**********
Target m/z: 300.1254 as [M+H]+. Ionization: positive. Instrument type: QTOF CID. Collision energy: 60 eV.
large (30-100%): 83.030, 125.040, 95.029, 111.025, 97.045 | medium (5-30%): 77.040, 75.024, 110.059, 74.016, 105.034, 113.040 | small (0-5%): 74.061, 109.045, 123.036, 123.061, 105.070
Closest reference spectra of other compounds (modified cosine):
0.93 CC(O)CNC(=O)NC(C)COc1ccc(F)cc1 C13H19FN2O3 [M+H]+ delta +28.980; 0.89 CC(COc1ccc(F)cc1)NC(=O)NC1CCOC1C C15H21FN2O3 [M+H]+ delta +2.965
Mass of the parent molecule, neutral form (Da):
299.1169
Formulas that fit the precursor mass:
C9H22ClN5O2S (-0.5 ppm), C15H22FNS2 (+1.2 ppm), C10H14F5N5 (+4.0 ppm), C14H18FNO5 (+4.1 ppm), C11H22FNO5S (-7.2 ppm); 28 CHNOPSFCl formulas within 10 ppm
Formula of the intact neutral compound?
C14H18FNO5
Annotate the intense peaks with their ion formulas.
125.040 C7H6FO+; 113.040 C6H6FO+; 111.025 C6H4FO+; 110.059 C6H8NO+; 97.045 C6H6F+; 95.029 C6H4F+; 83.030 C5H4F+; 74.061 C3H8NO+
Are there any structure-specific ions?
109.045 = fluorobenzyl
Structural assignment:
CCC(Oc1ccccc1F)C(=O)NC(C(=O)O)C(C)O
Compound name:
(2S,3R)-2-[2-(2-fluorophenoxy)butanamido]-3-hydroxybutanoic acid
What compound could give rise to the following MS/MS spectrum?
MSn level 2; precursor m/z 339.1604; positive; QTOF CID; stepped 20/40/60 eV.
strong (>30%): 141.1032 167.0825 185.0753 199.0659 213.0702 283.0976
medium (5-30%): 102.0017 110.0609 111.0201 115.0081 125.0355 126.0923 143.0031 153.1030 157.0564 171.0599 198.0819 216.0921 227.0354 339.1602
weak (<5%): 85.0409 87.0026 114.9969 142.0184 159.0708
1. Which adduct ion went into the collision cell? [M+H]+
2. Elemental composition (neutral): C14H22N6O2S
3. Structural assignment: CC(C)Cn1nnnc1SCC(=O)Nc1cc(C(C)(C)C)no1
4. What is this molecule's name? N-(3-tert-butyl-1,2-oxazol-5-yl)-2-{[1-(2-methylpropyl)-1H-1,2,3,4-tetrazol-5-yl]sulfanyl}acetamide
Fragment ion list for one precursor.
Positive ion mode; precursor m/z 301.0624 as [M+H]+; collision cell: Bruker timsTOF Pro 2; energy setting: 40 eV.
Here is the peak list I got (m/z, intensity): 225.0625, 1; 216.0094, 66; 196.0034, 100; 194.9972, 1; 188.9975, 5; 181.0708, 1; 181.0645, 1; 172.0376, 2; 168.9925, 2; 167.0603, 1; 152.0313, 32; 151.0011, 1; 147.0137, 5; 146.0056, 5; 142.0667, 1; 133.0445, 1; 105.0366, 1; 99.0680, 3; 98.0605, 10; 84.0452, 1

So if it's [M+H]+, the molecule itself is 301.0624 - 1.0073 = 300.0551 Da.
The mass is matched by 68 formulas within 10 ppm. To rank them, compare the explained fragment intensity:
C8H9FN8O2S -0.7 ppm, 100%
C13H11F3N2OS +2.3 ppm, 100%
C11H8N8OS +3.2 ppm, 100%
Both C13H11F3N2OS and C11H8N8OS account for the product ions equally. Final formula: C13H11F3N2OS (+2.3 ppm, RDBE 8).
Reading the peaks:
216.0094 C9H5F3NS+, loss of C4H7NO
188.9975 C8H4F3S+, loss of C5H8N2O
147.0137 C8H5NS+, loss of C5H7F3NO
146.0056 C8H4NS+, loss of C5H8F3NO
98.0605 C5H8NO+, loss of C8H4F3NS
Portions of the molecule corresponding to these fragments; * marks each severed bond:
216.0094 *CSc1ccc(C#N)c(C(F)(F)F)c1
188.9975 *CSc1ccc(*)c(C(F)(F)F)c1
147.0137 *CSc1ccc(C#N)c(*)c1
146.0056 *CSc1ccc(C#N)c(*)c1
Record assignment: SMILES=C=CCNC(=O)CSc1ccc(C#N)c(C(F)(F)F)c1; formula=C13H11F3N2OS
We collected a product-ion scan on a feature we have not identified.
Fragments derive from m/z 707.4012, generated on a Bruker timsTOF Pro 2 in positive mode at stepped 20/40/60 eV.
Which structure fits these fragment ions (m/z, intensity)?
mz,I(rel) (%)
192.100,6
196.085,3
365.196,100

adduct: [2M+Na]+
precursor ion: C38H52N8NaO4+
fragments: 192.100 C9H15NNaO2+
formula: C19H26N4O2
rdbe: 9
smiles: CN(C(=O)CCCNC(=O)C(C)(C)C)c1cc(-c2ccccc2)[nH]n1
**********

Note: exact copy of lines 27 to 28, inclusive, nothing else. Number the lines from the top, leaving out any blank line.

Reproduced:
4. What is this molecule's name? N-(3-tert-butyl-1,2-oxazol-5-yl)-2-{[1-(2-methylpropyl)-1H-1,2,3,4-tetrazol-5-yl]sulfanyl}acetamide
Fragment ion list for one precursor.